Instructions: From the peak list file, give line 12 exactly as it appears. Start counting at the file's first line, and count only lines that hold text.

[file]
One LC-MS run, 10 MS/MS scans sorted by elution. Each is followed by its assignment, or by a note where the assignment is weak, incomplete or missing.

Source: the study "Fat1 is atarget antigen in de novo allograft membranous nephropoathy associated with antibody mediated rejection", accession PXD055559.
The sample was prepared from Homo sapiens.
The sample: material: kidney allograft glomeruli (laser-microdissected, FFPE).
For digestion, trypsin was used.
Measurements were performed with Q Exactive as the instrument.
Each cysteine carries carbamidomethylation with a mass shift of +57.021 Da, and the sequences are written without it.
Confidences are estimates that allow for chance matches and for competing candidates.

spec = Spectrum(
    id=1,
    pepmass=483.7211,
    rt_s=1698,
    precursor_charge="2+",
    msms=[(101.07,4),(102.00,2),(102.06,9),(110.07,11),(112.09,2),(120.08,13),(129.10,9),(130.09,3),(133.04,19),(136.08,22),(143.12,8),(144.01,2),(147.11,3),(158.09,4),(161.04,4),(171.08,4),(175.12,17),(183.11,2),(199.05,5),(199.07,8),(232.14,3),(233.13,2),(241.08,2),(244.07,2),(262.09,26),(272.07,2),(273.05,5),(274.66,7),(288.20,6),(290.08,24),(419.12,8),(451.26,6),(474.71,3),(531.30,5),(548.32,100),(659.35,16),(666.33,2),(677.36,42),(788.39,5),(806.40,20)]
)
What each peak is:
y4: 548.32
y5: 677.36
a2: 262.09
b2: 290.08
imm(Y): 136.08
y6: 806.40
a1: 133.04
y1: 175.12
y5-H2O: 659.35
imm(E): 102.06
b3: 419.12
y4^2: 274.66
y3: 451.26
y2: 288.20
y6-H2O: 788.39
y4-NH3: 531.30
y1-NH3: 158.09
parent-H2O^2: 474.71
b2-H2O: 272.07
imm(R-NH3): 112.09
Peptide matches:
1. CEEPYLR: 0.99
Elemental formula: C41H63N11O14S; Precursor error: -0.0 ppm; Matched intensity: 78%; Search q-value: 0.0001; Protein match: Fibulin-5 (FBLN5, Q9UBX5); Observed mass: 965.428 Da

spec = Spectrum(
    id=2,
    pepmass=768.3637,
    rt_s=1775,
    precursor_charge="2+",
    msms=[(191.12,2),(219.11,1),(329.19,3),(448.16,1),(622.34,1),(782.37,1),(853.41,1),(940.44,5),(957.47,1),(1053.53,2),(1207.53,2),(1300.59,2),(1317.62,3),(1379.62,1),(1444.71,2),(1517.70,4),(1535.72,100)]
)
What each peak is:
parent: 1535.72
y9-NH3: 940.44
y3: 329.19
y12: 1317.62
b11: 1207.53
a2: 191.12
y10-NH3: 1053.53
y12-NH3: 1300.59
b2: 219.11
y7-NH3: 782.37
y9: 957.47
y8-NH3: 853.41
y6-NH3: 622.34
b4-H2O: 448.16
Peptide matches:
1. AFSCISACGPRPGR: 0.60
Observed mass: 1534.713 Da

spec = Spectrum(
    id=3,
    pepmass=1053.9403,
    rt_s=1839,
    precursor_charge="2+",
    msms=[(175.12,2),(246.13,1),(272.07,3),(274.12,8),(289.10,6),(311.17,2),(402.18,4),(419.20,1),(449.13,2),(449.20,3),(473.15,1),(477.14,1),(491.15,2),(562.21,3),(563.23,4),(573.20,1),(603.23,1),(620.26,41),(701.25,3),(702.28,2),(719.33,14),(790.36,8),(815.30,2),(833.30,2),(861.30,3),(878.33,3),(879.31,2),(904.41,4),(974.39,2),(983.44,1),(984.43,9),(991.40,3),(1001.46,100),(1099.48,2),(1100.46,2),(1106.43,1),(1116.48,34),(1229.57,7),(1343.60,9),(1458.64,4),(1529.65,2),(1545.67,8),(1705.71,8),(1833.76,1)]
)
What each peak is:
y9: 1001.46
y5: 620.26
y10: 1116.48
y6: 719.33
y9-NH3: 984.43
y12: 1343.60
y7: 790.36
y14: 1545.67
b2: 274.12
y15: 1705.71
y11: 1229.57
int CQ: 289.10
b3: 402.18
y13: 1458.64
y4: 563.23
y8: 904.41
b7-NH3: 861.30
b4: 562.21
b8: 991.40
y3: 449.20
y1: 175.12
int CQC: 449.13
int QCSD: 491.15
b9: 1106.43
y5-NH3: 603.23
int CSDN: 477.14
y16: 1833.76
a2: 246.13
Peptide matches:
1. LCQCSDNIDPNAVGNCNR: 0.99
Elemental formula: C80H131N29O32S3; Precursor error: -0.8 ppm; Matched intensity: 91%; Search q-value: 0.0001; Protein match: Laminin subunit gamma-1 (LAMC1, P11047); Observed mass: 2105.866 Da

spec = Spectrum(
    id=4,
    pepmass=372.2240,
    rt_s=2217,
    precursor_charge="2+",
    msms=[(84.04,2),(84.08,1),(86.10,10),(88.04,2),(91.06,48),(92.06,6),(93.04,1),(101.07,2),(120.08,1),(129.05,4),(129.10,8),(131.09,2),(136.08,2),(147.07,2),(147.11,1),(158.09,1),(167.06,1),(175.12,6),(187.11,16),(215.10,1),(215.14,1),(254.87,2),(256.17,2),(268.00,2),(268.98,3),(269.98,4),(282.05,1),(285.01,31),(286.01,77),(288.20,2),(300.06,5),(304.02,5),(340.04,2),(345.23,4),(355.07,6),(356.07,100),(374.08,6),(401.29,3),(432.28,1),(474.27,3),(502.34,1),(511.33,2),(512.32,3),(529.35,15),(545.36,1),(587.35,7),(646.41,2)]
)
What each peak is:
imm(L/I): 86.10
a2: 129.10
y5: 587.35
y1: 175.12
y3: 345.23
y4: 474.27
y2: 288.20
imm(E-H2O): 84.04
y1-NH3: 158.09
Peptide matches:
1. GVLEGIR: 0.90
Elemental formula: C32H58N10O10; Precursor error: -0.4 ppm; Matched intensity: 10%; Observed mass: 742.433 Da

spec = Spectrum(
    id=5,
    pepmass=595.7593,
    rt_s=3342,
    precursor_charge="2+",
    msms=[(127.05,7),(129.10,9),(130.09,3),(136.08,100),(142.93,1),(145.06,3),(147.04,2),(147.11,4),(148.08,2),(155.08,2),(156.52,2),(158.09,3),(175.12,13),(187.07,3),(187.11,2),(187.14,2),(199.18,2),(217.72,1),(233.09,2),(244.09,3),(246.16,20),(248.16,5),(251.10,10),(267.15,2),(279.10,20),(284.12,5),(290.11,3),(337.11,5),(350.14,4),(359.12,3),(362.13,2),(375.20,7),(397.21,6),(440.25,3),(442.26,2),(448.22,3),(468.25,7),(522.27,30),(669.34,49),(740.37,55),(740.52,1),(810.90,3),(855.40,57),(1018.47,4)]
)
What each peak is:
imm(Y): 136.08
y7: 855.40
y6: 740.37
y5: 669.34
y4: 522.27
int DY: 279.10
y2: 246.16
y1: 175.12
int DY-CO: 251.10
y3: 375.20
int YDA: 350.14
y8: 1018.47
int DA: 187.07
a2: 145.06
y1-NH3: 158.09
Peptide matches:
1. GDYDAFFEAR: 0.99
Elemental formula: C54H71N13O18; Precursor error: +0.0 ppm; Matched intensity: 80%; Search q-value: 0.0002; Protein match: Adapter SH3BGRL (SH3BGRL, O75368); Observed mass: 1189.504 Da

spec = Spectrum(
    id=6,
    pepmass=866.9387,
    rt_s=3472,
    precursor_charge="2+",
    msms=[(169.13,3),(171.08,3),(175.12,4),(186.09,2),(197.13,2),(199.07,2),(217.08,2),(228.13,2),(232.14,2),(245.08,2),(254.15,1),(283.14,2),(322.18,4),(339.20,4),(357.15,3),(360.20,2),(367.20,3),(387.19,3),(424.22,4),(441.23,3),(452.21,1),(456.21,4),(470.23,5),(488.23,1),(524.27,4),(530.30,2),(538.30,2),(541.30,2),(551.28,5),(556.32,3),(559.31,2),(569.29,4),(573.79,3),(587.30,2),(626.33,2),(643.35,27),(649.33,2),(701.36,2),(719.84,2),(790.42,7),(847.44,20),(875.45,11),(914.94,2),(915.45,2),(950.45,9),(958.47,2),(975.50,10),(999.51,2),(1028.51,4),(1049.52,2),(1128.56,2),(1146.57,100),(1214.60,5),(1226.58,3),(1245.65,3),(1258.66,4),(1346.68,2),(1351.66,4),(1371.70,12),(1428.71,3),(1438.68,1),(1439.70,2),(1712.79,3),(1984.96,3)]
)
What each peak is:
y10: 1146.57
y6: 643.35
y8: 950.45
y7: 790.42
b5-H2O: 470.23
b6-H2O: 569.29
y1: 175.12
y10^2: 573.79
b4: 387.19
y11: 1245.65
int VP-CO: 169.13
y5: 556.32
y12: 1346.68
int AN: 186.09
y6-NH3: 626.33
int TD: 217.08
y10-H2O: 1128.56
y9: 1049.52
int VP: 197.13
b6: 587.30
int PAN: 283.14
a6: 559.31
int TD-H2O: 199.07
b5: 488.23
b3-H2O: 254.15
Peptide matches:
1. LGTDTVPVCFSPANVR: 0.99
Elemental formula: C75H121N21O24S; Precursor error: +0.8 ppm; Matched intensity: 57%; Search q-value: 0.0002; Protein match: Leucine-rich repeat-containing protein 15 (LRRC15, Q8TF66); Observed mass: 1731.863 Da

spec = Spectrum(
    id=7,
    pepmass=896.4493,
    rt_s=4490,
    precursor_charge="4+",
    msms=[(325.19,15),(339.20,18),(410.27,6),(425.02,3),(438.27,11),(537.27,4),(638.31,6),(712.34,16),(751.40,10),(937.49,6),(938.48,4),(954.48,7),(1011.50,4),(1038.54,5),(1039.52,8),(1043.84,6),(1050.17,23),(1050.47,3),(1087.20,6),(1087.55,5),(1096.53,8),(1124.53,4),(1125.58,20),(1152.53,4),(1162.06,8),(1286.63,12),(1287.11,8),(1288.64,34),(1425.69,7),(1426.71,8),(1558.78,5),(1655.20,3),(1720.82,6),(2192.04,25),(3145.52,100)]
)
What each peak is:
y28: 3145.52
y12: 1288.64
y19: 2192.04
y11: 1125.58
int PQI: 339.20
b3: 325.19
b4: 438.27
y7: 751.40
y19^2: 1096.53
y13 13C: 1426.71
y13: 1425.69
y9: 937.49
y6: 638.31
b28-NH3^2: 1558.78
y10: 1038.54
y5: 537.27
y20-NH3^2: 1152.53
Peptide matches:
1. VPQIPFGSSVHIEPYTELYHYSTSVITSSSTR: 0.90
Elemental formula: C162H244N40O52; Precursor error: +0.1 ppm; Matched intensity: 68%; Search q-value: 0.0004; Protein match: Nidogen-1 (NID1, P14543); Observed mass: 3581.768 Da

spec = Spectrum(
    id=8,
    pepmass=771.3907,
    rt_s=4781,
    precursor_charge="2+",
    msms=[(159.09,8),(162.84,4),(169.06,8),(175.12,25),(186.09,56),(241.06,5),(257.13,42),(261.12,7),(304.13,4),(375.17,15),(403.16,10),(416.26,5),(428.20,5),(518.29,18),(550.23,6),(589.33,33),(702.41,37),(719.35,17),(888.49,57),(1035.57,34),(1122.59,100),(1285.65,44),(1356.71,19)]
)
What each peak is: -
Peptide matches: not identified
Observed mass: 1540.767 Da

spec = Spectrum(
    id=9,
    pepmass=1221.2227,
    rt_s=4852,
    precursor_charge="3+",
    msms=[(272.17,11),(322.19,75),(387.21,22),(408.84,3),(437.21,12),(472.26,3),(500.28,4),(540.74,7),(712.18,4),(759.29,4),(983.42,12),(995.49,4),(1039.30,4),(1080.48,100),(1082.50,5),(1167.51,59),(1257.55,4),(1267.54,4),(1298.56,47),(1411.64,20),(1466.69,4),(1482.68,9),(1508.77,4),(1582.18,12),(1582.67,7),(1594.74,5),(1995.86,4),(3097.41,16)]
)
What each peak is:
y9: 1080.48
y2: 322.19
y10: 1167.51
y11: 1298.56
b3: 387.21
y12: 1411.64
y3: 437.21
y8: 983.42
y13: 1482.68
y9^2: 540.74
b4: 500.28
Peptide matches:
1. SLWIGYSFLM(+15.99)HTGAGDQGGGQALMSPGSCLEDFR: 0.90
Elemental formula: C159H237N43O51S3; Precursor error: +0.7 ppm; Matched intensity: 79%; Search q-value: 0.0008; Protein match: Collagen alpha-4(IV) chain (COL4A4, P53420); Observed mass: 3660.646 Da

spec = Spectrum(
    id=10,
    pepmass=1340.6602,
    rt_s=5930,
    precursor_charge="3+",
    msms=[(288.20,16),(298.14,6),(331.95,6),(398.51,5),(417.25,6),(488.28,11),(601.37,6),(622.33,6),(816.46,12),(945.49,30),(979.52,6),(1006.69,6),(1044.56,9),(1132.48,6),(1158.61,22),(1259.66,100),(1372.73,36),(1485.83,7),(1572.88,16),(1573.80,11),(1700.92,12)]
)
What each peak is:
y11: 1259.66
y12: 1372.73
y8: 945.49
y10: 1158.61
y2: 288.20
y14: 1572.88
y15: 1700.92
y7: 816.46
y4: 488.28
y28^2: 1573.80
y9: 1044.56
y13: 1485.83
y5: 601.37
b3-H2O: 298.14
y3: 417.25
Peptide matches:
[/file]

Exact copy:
    rt_s=1698,